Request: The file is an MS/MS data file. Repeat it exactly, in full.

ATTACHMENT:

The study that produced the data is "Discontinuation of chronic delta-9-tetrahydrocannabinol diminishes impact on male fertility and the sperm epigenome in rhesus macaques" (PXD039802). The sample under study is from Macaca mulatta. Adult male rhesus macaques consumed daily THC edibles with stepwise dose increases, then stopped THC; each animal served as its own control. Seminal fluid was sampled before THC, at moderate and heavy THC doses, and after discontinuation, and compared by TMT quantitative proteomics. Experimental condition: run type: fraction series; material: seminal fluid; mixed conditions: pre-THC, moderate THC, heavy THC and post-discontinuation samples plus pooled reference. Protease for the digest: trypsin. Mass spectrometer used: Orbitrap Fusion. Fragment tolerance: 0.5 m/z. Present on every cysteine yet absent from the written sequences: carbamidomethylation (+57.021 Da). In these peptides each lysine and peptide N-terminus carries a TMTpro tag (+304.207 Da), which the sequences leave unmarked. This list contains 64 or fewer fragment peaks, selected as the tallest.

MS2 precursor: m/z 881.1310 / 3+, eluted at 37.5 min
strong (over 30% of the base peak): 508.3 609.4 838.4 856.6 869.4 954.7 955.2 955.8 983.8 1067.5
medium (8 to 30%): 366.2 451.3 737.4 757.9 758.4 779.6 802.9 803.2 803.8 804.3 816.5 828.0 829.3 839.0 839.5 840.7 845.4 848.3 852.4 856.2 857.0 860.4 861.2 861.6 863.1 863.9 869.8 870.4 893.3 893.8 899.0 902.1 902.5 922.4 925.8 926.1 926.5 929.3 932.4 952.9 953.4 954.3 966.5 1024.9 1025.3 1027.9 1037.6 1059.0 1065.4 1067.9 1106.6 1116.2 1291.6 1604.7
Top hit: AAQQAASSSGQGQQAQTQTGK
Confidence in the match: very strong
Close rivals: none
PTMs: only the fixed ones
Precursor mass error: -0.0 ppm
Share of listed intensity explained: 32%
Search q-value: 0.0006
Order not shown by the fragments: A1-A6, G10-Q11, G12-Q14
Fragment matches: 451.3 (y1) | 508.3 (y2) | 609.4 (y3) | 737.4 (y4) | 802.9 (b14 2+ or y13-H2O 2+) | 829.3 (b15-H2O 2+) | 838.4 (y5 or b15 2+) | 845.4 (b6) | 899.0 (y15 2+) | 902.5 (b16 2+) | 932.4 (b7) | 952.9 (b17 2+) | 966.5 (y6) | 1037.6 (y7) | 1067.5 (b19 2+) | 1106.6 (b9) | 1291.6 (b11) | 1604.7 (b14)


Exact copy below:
The study that produced the data is "Discontinuation of chronic delta-9-tetrahydrocannabinol diminishes impact on male fertility and the sperm epigenome in rhesus macaques" (PXD039802). The sample under study is from Macaca mulatta. Adult male rhesus macaques consumed daily THC edibles with stepwise dose increases, then stopped THC; each animal served as its own control. Seminal fluid was sampled before THC, at moderate and heavy THC doses, and after discontinuation, and compared by TMT quantitative proteomics. Experimental condition: run type: fraction series; material: seminal fluid; mixed conditions: pre-THC, moderate THC, heavy THC and post-discontinuation samples plus pooled reference. Protease for the digest: trypsin. Mass spectrometer used: Orbitrap Fusion. Fragment tolerance: 0.5 m/z. Present on every cysteine yet absent from the written sequences: carbamidomethylation (+57.021 Da). In these peptides each lysine and peptide N-terminus carries a TMTpro tag (+304.207 Da), which the sequences leave unmarked. This list contains 64 or fewer fragment peaks, selected as the tallest.

MS2 precursor: m/z 881.1310 / 3+, eluted at 37.5 min
strong (over 30% of the base peak): 508.3 609.4 838.4 856.6 869.4 954.7 955.2 955.8 983.8 1067.5
medium (8 to 30%): 366.2 451.3 737.4 757.9 758.4 779.6 802.9 803.2 803.8 804.3 816.5 828.0 829.3 839.0 839.5 840.7 845.4 848.3 852.4 856.2 857.0 860.4 861.2 861.6 863.1 863.9 869.8 870.4 893.3 893.8 899.0 902.1 902.5 922.4 925.8 926.1 926.5 929.3 932.4 952.9 953.4 954.3 966.5 1024.9 1025.3 1027.9 1037.6 1059.0 1065.4 1067.9 1106.6 1116.2 1291.6 1604.7
Top hit: AAQQAASSSGQGQQAQTQTGK
Confidence in the match: very strong
Close rivals: none
PTMs: only the fixed ones
Precursor mass error: -0.0 ppm
Share of listed intensity explained: 32%
Search q-value: 0.0006
Order not shown by the fragments: A1-A6, G10-Q11, G12-Q14
Fragment matches: 451.3 (y1) | 508.3 (y2) | 609.4 (y3) | 737.4 (y4) | 802.9 (b14 2+ or y13-H2O 2+) | 829.3 (b15-H2O 2+) | 838.4 (y5 or b15 2+) | 845.4 (b6) | 899.0 (y15 2+) | 902.5 (b16 2+) | 932.4 (b7) | 952.9 (b17 2+) | 966.5 (y6) | 1037.6 (y7) | 1067.5 (b19 2+) | 1106.6 (b9) | 1291.6 (b11) | 1604.7 (b14)